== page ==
Yet, the true natures and roles of these laboratories is well hidden behind the names of the operators: the University of California and Lockheed Martin. The labs also hide their true natures behind an insignificantly small number of non-weapons research programs that are heavily promoted. Almost everyone in these laboratories tries to put such facts in a dark corner of their consciences, as denial is the only way to live comfortably with this knowledge.
I ask the scientists working on them to lift up their eyes from their books and take their hands away from their computers for awhile and look at the big picture – the BIG picture, which most of them have learned to ignore. In this time of crisis, scientists have a responsibility to the human species to help ensure its very survival.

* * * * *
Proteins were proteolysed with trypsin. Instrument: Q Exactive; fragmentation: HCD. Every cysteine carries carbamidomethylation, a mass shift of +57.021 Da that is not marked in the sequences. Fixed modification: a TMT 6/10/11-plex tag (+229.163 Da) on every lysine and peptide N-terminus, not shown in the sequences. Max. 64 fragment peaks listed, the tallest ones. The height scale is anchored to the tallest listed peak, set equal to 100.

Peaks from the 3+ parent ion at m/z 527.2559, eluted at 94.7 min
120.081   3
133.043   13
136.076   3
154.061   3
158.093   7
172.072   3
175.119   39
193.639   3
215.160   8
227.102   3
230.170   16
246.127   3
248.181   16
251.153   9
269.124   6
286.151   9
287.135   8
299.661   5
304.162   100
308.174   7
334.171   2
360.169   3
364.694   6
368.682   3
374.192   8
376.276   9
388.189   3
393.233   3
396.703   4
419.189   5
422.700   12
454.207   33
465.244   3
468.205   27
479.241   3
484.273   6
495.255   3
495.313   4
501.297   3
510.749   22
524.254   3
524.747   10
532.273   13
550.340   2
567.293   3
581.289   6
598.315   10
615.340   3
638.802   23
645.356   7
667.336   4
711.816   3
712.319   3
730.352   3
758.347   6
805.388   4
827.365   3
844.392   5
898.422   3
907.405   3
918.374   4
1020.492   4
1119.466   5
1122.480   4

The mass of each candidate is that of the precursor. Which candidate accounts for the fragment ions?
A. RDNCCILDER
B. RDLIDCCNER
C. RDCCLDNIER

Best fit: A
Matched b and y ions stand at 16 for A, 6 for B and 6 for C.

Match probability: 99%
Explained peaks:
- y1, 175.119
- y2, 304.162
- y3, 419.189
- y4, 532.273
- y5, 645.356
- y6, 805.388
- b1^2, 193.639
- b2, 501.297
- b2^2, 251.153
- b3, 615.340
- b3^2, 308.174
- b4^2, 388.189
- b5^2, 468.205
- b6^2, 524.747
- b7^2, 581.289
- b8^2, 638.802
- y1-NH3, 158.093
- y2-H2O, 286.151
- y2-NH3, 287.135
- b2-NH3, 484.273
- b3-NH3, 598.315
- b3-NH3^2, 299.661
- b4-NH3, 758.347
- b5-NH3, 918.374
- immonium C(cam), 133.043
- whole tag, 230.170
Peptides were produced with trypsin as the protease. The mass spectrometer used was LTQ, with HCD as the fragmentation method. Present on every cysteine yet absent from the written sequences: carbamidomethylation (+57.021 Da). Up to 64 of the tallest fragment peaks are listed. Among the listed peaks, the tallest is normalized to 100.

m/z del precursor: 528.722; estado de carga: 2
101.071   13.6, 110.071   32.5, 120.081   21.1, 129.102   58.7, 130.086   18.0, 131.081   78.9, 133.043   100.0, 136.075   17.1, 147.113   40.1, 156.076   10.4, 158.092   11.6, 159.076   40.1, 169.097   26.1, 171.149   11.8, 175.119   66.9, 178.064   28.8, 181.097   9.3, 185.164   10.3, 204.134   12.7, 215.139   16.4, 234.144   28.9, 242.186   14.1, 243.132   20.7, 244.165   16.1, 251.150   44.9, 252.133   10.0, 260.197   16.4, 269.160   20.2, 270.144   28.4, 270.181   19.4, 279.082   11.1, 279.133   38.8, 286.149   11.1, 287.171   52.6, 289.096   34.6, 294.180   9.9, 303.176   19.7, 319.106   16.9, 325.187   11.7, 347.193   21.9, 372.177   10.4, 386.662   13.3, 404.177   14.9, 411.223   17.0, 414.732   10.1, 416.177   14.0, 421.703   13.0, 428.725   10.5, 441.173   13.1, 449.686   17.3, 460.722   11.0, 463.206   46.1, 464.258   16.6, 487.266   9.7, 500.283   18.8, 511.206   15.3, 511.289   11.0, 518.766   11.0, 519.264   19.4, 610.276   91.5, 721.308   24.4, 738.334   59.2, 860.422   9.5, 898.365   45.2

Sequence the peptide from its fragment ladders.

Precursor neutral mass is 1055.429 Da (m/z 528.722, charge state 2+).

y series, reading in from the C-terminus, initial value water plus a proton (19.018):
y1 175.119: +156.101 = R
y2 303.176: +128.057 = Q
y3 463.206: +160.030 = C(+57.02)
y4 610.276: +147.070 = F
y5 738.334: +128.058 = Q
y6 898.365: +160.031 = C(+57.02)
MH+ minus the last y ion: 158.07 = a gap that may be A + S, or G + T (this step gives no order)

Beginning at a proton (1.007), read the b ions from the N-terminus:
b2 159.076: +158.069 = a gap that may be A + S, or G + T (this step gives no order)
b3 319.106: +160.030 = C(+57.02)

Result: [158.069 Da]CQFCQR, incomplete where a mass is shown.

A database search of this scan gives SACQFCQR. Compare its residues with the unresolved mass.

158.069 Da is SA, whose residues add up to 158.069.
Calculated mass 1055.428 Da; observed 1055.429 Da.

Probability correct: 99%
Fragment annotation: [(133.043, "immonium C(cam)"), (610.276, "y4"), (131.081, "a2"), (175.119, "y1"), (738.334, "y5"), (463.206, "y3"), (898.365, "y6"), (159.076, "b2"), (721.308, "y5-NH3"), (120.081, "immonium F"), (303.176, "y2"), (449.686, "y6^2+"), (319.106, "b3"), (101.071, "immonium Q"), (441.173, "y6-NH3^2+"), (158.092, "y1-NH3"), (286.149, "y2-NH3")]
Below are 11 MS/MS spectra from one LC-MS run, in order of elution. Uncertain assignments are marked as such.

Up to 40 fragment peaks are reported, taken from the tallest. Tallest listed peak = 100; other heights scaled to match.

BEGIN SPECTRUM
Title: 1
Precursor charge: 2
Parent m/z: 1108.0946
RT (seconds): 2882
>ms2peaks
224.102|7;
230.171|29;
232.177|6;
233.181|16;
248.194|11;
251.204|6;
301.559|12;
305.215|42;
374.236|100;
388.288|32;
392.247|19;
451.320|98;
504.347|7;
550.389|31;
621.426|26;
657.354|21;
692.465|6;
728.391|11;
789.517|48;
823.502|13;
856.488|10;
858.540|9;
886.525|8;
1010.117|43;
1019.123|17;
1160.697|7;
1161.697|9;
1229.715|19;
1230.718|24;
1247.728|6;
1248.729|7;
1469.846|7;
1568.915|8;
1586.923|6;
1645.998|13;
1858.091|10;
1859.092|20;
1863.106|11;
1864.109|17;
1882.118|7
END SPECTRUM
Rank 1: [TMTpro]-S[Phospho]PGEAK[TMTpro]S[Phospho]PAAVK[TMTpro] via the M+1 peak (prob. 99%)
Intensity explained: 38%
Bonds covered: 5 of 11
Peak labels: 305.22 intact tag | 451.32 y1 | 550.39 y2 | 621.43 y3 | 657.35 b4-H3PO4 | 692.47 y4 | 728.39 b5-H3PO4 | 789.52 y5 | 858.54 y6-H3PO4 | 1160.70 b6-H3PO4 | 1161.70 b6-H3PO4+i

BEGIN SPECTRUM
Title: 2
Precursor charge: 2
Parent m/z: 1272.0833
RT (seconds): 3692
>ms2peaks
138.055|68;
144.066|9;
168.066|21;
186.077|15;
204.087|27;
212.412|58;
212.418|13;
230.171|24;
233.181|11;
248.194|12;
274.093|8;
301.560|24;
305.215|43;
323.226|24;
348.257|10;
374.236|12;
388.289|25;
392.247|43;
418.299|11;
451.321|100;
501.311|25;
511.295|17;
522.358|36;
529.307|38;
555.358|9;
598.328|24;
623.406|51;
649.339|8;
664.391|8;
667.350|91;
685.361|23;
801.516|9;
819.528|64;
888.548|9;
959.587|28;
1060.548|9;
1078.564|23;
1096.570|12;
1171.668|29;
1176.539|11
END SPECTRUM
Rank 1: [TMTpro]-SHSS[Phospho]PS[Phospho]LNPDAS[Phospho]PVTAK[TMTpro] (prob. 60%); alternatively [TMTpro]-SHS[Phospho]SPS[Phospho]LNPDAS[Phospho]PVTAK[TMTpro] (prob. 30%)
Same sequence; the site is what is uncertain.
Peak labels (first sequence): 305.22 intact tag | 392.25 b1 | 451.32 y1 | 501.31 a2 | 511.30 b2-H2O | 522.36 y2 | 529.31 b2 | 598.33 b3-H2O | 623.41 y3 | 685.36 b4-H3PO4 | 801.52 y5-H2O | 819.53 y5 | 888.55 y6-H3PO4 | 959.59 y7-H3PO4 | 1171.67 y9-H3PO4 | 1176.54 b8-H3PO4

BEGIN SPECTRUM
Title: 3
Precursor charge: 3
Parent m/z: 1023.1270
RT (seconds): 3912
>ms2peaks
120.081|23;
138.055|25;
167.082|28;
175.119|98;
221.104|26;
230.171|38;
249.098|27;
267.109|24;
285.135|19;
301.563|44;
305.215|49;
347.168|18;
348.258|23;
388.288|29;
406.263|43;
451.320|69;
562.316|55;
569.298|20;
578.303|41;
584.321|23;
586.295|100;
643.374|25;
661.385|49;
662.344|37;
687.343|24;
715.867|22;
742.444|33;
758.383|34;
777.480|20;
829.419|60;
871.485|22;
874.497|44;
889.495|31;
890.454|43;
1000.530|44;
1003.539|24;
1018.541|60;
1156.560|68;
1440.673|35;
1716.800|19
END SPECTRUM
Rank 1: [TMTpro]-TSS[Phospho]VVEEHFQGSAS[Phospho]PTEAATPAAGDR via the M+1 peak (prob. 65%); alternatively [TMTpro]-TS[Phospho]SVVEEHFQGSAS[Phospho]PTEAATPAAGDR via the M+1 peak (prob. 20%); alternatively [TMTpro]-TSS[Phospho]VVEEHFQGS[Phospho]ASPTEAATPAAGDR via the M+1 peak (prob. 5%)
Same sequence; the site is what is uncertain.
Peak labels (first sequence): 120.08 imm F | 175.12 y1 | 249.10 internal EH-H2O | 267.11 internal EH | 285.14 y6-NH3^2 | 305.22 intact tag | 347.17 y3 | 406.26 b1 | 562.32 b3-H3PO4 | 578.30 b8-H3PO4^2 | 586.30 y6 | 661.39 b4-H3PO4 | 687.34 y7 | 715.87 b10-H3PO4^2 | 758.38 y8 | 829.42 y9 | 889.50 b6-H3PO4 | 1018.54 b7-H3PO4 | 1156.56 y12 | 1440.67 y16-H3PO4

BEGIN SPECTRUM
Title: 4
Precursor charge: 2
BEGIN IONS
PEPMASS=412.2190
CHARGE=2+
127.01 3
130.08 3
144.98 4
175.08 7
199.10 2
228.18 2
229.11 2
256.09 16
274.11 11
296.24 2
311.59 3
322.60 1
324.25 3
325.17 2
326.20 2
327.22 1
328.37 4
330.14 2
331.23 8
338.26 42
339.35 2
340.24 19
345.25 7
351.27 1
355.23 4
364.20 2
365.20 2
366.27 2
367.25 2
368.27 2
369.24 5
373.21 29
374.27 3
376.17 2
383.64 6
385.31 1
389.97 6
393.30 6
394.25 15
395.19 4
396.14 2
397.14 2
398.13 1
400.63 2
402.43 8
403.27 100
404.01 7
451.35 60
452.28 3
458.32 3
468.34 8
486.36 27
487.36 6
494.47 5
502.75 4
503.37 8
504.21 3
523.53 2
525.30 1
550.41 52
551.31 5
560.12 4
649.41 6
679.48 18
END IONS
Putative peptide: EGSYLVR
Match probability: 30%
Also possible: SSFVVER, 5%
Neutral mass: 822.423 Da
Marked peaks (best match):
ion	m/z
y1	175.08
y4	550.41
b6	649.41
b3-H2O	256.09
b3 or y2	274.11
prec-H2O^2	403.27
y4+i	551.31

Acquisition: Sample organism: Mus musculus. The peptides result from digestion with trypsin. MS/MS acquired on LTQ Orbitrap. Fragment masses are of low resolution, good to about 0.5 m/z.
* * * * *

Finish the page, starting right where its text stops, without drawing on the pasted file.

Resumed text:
The fact is these scientists work for a government that increasingly has isolated itself from the rest of the world, through a foreign policy that is despised by many other nations and that is destabilizing the world. It is a policy that aims to accomplish world domination, even if it is necessary to use weapons of mass destruction to achieve this goal. We comfortably judge Hitler and his army of scientists and engineers who brought blood and tragedy to the world, but we feel uncomfortable in judging our own leaders and scientists. Yet a miscalculation today by them would be the end of civilization, and, deep down, we know that.
A Selfish Foreign Policy
Let us look at some of the U.S. government’s actions for which no American citizen, and especially no scientist, can be proud of.